WEATHER ALERT

Jubilant Jets fans must stay onside

It was an injection of joy for a beleaguered community that has infamously become North America’s COVID-19 hot spot and seen its hospitals buckle under the weight of the pandemic’s third wave.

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Opinion

Hey there, time traveller!
This article was published 28/05/2021 (612 days ago), so information in it may no longer be current.

It was an injection of joy for a beleaguered community that has infamously become North America’s COVID-19 hot spot and seen its hospitals buckle under the weight of the pandemic’s third wave.

Winnipeg Jets fans couldn’t contain their excitement this week when the home side swept the Edmonton Oilers in Round 1 of the NHL playoffs — but it’s essential fans remember to play by the rules to ensure a surge in the playoffs doesn’t lead to a surge in intensive-care units that are already overwhelmed.

Although people who don’t enjoy hockey may find it silly to place importance on watching young millionaires chase a disc of vulcanized rubber around a rink, Jets fans are savouring a small ray of sunshine during a time that feels cloaked in pandemic darkness.

Like the whiteout street parties in previous seasons, it warmed the heart to see impromptu parades of vehicles outside Bell MTS Place after playoff victories this year, with fans honking vehicle horns to the rythym of the chant “Go Jets go!”and proudly waving brooms to symbolize the thrill of sweeping the Oilers, a team that has crushed the spirits of Jets fans time and time again.

But it must break the hearts of public health officials to see — as TV news footage has repeatedly shown — that many of these vehicles were jammed with young fans who were clearly not from the same households, and had most likely just come from shared game-watching spaces.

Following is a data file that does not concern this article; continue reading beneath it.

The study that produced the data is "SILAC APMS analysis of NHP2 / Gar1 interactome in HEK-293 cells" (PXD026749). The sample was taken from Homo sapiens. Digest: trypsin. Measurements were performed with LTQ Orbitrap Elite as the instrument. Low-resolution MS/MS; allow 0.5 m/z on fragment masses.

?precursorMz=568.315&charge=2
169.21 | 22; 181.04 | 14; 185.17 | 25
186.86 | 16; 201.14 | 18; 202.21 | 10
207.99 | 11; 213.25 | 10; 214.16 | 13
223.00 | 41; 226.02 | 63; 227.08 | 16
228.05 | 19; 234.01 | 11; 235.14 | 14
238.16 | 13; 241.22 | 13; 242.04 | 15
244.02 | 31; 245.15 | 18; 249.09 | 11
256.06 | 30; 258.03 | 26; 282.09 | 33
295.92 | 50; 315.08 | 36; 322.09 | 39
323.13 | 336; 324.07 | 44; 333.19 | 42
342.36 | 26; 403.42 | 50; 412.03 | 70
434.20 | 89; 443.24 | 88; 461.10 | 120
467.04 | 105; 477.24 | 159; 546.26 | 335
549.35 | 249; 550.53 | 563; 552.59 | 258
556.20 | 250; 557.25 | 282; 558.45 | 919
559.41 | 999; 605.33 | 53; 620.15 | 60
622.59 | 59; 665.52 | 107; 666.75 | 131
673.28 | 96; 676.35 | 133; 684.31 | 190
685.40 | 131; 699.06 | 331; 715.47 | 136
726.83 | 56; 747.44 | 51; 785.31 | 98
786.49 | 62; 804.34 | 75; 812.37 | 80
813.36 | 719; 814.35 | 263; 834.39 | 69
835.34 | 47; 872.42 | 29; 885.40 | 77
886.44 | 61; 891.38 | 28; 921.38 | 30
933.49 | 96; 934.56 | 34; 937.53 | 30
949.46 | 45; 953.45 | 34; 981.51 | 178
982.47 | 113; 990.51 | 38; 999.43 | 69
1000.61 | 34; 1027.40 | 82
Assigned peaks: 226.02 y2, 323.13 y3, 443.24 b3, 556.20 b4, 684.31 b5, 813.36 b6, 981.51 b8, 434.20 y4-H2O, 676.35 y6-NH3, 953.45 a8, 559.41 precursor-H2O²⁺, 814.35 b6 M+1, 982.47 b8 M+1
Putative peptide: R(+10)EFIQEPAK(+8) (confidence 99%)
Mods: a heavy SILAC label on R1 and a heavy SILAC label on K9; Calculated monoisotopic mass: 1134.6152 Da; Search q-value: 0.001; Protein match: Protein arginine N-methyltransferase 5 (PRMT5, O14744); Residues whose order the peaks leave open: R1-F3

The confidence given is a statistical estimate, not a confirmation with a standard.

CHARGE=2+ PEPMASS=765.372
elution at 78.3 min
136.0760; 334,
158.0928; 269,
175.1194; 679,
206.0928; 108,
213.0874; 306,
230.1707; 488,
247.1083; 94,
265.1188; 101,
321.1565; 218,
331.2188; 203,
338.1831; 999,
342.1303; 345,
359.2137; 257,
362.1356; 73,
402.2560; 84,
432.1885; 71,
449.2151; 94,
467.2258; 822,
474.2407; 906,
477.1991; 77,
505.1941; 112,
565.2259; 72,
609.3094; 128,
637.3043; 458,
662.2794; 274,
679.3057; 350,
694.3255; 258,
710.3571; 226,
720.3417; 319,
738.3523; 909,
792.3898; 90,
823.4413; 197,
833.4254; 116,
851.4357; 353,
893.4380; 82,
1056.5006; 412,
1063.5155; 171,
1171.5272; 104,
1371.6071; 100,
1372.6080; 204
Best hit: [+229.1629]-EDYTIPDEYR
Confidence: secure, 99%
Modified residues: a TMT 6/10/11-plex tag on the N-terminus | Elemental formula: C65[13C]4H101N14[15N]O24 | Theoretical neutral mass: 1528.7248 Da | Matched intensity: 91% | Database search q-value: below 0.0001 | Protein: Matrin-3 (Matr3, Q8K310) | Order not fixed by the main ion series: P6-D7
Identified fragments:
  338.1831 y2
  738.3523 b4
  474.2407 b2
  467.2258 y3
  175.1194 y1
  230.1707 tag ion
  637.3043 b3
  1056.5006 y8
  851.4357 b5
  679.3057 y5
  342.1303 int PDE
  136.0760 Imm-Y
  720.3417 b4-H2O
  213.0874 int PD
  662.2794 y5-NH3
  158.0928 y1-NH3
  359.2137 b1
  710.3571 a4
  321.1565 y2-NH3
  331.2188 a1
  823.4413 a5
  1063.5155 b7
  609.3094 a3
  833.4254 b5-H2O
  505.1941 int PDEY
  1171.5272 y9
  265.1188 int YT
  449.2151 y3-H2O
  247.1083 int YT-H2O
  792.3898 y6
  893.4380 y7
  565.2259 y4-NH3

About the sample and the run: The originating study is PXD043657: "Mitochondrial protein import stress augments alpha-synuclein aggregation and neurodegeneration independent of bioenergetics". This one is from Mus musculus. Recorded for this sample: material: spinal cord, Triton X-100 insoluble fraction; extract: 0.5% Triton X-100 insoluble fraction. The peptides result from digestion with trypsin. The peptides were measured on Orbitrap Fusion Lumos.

It leaves a troubling impression that Manitoba’s current public-health orders — banning gatherings with anyone from outside the same household — do not have the same dedicated fan base as our local hockey heroes.

No one wants to rain on these parades, but as the Jets try to drive deeper into the NHL playoffs, it becomes increasingly important for fans in a city riding the pandemic’s third wave to avoid going offside on safety protocols designed to save lives.

No one wants to rain on these parades, but as the Jets try to drive deeper into the NHL playoffs, it becomes increasingly important for fans in a city riding the pandemic’s third wave to avoid going offside on safety protocols designed to save lives.

Local hockey fans have to do exactly what the Jets are required to do — play by the rules, especially rules intended to prevent the spread of a virus that has already claimed the loves of more than 1,000 Manitobans.

Under current restrictions, fans can’t watch the playoffs inside the arena, can’t invite friends over to enjoy a cold brew and cheer for the Jets on their home TV screens, and can’t gather in groups — or parade in vehicles with people from outside their household— to display their pride in the home side.

It’s not unreasonable to suggest fans should not be watching the Jets take shots if they have not already taken one for the team. “Get vaccinated, because that really, probably, is the closest thing that we can get to getting normalcy back and getting people back in the building,” Jets GM Kevin Cheveldayoff advised this week.

As the Jets continue their hunt for the Stanley Cup, fans should remember the penalty for violating health rules could be far worse than just two minutes in the sin bin.

It’s a delicate balance — enthusiasm shouldn’t trump common sense, so cheer like there’s no tomorrow, but do it safely because that’s the only way to ensure there is a tomorrow for everyone, regardless of who they cheer for.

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